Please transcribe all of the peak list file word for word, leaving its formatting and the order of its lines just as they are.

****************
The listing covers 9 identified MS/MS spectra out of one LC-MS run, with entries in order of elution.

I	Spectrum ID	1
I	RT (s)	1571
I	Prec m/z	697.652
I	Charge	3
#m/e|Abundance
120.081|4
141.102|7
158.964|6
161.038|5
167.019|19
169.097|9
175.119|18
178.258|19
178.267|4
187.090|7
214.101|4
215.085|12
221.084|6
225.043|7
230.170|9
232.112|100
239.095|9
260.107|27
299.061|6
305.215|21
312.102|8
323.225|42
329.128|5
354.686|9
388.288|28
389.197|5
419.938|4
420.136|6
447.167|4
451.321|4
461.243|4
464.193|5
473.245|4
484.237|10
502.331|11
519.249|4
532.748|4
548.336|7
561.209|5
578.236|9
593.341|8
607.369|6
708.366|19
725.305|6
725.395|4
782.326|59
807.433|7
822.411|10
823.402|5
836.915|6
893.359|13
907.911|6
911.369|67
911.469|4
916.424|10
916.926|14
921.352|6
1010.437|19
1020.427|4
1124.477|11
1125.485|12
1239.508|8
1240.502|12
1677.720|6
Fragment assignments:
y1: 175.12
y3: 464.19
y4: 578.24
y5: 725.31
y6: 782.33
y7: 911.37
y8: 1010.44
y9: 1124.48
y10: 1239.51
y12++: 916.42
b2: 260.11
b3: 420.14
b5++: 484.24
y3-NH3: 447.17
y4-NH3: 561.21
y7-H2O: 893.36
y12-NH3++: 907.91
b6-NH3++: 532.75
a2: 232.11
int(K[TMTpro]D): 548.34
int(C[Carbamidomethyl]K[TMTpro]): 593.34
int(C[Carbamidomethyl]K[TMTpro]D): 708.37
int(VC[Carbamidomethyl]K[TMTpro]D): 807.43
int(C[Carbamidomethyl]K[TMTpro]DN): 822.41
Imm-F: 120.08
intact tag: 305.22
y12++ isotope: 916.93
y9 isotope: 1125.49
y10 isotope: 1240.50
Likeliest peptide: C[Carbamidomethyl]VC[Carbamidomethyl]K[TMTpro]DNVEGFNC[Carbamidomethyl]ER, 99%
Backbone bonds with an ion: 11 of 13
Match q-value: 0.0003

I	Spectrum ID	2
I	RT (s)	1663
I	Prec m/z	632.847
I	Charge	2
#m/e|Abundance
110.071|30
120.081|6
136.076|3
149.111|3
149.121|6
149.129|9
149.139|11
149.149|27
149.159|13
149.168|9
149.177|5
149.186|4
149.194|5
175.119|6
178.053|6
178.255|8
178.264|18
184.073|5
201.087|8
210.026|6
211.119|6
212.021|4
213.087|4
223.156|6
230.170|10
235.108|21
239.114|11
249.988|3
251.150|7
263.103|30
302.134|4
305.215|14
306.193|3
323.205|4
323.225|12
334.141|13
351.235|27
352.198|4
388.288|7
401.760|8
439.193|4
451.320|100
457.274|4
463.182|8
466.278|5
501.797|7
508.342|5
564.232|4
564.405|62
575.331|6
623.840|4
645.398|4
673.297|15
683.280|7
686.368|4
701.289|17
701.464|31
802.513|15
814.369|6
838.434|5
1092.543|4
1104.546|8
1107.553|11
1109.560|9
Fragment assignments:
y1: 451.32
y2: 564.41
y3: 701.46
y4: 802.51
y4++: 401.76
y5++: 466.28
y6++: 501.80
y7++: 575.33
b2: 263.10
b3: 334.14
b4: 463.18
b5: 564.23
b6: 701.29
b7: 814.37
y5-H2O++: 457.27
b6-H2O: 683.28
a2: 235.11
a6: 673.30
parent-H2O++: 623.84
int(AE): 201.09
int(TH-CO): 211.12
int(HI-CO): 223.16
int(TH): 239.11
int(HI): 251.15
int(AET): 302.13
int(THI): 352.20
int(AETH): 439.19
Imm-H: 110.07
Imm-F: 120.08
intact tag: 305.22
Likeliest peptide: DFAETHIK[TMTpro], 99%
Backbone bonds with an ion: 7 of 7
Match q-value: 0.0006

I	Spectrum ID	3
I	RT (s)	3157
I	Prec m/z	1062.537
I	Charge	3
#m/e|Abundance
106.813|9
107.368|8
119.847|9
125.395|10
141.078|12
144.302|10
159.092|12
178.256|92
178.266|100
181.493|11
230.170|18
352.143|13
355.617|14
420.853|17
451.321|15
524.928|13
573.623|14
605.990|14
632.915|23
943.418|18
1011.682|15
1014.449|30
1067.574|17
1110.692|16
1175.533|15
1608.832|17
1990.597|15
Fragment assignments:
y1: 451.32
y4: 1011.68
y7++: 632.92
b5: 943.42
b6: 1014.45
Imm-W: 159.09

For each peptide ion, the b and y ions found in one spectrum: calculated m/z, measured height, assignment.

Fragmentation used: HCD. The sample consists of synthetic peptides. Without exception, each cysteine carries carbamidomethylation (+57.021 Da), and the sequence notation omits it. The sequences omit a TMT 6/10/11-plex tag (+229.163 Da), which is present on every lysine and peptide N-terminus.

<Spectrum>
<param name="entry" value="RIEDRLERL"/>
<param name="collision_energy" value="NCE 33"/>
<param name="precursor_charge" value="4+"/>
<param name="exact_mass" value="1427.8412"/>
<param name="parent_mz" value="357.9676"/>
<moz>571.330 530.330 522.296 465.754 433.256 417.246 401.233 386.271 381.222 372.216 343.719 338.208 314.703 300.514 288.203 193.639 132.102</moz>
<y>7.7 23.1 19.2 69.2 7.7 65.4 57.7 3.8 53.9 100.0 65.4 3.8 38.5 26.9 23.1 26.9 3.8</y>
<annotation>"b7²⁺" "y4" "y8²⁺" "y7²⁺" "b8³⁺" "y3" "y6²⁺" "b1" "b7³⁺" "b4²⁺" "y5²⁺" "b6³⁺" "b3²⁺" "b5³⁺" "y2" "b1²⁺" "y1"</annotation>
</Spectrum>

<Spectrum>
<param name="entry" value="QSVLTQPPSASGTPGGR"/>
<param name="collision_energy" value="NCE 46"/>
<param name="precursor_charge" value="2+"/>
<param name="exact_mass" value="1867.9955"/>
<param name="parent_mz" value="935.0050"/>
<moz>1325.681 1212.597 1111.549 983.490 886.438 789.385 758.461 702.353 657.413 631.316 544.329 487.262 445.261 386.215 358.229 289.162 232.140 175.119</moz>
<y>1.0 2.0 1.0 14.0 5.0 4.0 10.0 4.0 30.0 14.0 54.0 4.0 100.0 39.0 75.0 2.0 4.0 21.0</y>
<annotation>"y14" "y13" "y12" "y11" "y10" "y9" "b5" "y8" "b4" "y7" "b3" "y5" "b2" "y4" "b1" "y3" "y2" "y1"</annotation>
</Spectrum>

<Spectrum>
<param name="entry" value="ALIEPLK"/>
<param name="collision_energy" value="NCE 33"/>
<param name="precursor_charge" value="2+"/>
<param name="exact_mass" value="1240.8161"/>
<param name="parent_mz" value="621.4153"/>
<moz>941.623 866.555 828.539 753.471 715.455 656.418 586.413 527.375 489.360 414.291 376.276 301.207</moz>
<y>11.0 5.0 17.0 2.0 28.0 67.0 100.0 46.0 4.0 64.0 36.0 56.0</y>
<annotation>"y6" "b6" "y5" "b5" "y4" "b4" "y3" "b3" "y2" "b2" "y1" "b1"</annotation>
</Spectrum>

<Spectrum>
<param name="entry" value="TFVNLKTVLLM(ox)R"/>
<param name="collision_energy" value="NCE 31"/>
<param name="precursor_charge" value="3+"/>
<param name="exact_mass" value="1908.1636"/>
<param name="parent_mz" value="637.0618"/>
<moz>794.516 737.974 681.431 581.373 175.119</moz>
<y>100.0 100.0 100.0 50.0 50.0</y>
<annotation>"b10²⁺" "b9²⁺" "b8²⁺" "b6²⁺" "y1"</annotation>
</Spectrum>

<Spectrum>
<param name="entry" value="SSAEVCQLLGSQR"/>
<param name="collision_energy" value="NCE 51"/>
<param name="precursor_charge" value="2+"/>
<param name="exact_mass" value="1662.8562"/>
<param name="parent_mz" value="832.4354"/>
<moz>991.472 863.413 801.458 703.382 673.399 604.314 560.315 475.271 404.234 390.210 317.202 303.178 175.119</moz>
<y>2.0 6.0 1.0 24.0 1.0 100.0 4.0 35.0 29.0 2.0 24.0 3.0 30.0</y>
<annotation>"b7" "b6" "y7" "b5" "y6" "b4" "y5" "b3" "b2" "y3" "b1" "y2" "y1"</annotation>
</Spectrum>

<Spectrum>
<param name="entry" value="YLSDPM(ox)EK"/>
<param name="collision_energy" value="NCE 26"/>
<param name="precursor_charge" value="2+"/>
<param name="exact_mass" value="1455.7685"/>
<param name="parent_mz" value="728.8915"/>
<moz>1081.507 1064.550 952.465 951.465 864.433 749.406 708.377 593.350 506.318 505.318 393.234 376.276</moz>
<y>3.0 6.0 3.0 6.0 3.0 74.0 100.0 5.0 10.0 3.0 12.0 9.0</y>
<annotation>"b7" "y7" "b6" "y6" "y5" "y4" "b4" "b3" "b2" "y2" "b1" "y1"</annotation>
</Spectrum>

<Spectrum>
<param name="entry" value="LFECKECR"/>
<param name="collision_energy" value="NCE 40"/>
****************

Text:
The listing covers 9 identified MS/MS spectra out of one LC-MS run, with entries in order of elution.

I	Spectrum ID	1
I	RT (s)	1571
I	Prec m/z	697.652
I	Charge	3
#m/e|Abundance
120.081|4
141.102|7
158.964|6
161.038|5
167.019|19
169.097|9
175.119|18
178.258|19
178.267|4
187.090|7
214.101|4
215.085|12
221.084|6
225.043|7
230.170|9
232.112|100
239.095|9
260.107|27
299.061|6
305.215|21
312.102|8
323.225|42
329.128|5
354.686|9
388.288|28
389.197|5
419.938|4
420.136|6
447.167|4
451.321|4
461.243|4
464.193|5
473.245|4
484.237|10
502.331|11
519.249|4
532.748|4
548.336|7
561.209|5
578.236|9
593.341|8
607.369|6
708.366|19
725.305|6
725.395|4
782.326|59
807.433|7
822.411|10
823.402|5
836.915|6
893.359|13
907.911|6
911.369|67
911.469|4
916.424|10
916.926|14
921.352|6
1010.437|19
1020.427|4
1124.477|11
1125.485|12
1239.508|8
1240.502|12
1677.720|6
Fragment assignments:
y1: 175.12
y3: 464.19
y4: 578.24
y5: 725.31
y6: 782.33
y7: 911.37
y8: 1010.44
y9: 1124.48
y10: 1239.51
y12++: 916.42
b2: 260.11
b3: 420.14
b5++: 484.24
y3-NH3: 447.17
y4-NH3: 561.21
y7-H2O: 893.36
y12-NH3++: 907.91
b6-NH3++: 532.75
a2: 232.11
int(K[TMTpro]D): 548.34
int(C[Carbamidomethyl]K[TMTpro]): 593.34
int(C[Carbamidomethyl]K[TMTpro]D): 708.37
int(VC[Carbamidomethyl]K[TMTpro]D): 807.43
int(C[Carbamidomethyl]K[TMTpro]DN): 822.41
Imm-F: 120.08
intact tag: 305.22
y12++ isotope: 916.93
y9 isotope: 1125.49
y10 isotope: 1240.50
Likeliest peptide: C[Carbamidomethyl]VC[Carbamidomethyl]K[TMTpro]DNVEGFNC[Carbamidomethyl]ER, 99%
Backbone bonds with an ion: 11 of 13
Match q-value: 0.0003

I	Spectrum ID	2
I	RT (s)	1663
I	Prec m/z	632.847
I	Charge	2
#m/e|Abundance
110.071|30
120.081|6
136.076|3
149.111|3
149.121|6
149.129|9
149.139|11
149.149|27
149.159|13
149.168|9
149.177|5
149.186|4
149.194|5
175.119|6
178.053|6
178.255|8
178.264|18
184.073|5
201.087|8
210.026|6
211.119|6
212.021|4
213.087|4
223.156|6
230.170|10
235.108|21
239.114|11
249.988|3
251.150|7
263.103|30
302.134|4
305.215|14
306.193|3
323.205|4
323.225|12
334.141|13
351.235|27
352.198|4
388.288|7
401.760|8
439.193|4
451.320|100
457.274|4
463.182|8
466.278|5
501.797|7
508.342|5
564.232|4
564.405|62
575.331|6
623.840|4
645.398|4
673.297|15
683.280|7
686.368|4
701.289|17
701.464|31
802.513|15
814.369|6
838.434|5
1092.543|4
1104.546|8
1107.553|11
1109.560|9
Fragment assignments:
y1: 451.32
y2: 564.41
y3: 701.46
y4: 802.51
y4++: 401.76
y5++: 466.28
y6++: 501.80
y7++: 575.33
b2: 263.10
b3: 334.14
b4: 463.18
b5: 564.23
b6: 701.29
b7: 814.37
y5-H2O++: 457.27
b6-H2O: 683.28
a2: 235.11
a6: 673.30
parent-H2O++: 623.84
int(AE): 201.09
int(TH-CO): 211.12
int(HI-CO): 223.16
int(TH): 239.11
int(HI): 251.15
int(AET): 302.13
int(THI): 352.20
int(AETH): 439.19
Imm-H: 110.07
Imm-F: 120.08
intact tag: 305.22
Likeliest peptide: DFAETHIK[TMTpro], 99%
Backbone bonds with an ion: 7 of 7
Match q-value: 0.0006

I	Spectrum ID	3
I	RT (s)	3157
I	Prec m/z	1062.537
I	Charge	3
#m/e|Abundance
106.813|9
107.368|8
119.847|9
125.395|10
141.078|12
144.302|10
159.092|12
178.256|92
178.266|100
181.493|11
230.170|18
352.143|13
355.617|14
420.853|17
451.321|15
524.928|13
573.623|14
605.990|14
632.915|23
943.418|18
1011.682|15
1014.449|30
1067.574|17
1110.692|16
1175.533|15
1608.832|17
1990.597|15
Fragment assignments:
y1: 451.32
y4: 1011.68
y7++: 632.92
b5: 943.42
b6: 1014.45
Imm-W: 159.09

For each peptide ion, the b and y ions found in one spectrum: calculated m/z, measured height, assignment.

Fragmentation used: HCD. The sample consists of synthetic peptides. Without exception, each cysteine carries carbamidomethylation (+57.021 Da), and the sequence notation omits it. The sequences omit a TMT 6/10/11-plex tag (+229.163 Da), which is present on every lysine and peptide N-terminus.

<Spectrum>
<param name="entry" value="RIEDRLERL"/>
<param name="collision_energy" value="NCE 33"/>
<param name="precursor_charge" value="4+"/>
<param name="exact_mass" value="1427.8412"/>
<param name="parent_mz" value="357.9676"/>
<moz>571.330 530.330 522.296 465.754 433.256 417.246 401.233 386.271 381.222 372.216 343.719 338.208 314.703 300.514 288.203 193.639 132.102</moz>
<y>7.7 23.1 19.2 69.2 7.7 65.4 57.7 3.8 53.9 100.0 65.4 3.8 38.5 26.9 23.1 26.9 3.8</y>
<annotation>"b7²⁺" "y4" "y8²⁺" "y7²⁺" "b8³⁺" "y3" "y6²⁺" "b1" "b7³⁺" "b4²⁺" "y5²⁺" "b6³⁺" "b3²⁺" "b5³⁺" "y2" "b1²⁺" "y1"</annotation>
</Spectrum>

<Spectrum>
<param name="entry" value="QSVLTQPPSASGTPGGR"/>
<param name="collision_energy" value="NCE 46"/>
<param name="precursor_charge" value="2+"/>
<param name="exact_mass" value="1867.9955"/>
<param name="parent_mz" value="935.0050"/>
<moz>1325.681 1212.597 1111.549 983.490 886.438 789.385 758.461 702.353 657.413 631.316 544.329 487.262 445.261 386.215 358.229 289.162 232.140 175.119</moz>
<y>1.0 2.0 1.0 14.0 5.0 4.0 10.0 4.0 30.0 14.0 54.0 4.0 100.0 39.0 75.0 2.0 4.0 21.0</y>
<annotation>"y14" "y13" "y12" "y11" "y10" "y9" "b5" "y8" "b4" "y7" "b3" "y5" "b2" "y4" "b1" "y3" "y2" "y1"</annotation>
</Spectrum>

<Spectrum>
<param name="entry" value="ALIEPLK"/>
<param name="collision_energy" value="NCE 33"/>
<param name="precursor_charge" value="2+"/>
<param name="exact_mass" value="1240.8161"/>
<param name="parent_mz" value="621.4153"/>
<moz>941.623 866.555 828.539 753.471 715.455 656.418 586.413 527.375 489.360 414.291 376.276 301.207</moz>
<y>11.0 5.0 17.0 2.0 28.0 67.0 100.0 46.0 4.0 64.0 36.0 56.0</y>
<annotation>"y6" "b6" "y5" "b5" "y4" "b4" "y3" "b3" "y2" "b2" "y1" "b1"</annotation>
</Spectrum>

<Spectrum>
<param name="entry" value="TFVNLKTVLLM(ox)R"/>
<param name="collision_energy" value="NCE 31"/>
<param name="precursor_charge" value="3+"/>
<param name="exact_mass" value="1908.1636"/>
<param name="parent_mz" value="637.0618"/>
<moz>794.516 737.974 681.431 581.373 175.119</moz>
<y>100.0 100.0 100.0 50.0 50.0</y>
<annotation>"b10²⁺" "b9²⁺" "b8²⁺" "b6²⁺" "y1"</annotation>
</Spectrum>

<Spectrum>
<param name="entry" value="SSAEVCQLLGSQR"/>
<param name="collision_energy" value="NCE 51"/>
<param name="precursor_charge" value="2+"/>
<param name="exact_mass" value="1662.8562"/>
<param name="parent_mz" value="832.4354"/>
<moz>991.472 863.413 801.458 703.382 673.399 604.314 560.315 475.271 404.234 390.210 317.202 303.178 175.119</moz>
<y>2.0 6.0 1.0 24.0 1.0 100.0 4.0 35.0 29.0 2.0 24.0 3.0 30.0</y>
<annotation>"b7" "b6" "y7" "b5" "y6" "b4" "y5" "b3" "b2" "y3" "b1" "y2" "y1"</annotation>
</Spectrum>

<Spectrum>
<param name="entry" value="YLSDPM(ox)EK"/>
<param name="collision_energy" value="NCE 26"/>
<param name="precursor_charge" value="2+"/>
<param name="exact_mass" value="1455.7685"/>
<param name="parent_mz" value="728.8915"/>
<moz>1081.507 1064.550 952.465 951.465 864.433 749.406 708.377 593.350 506.318 505.318 393.234 376.276</moz>
<y>3.0 6.0 3.0 6.0 3.0 74.0 100.0 5.0 10.0 3.0 12.0 9.0</y>
<annotation>"b7" "y7" "b6" "y6" "y5" "y4" "b4" "b3" "b2" "y2" "b1" "y1"</annotation>
</Spectrum>

<Spectrum>
<param name="entry" value="LFECKECR"/>
<param name="collision_energy" value="NCE 40"/>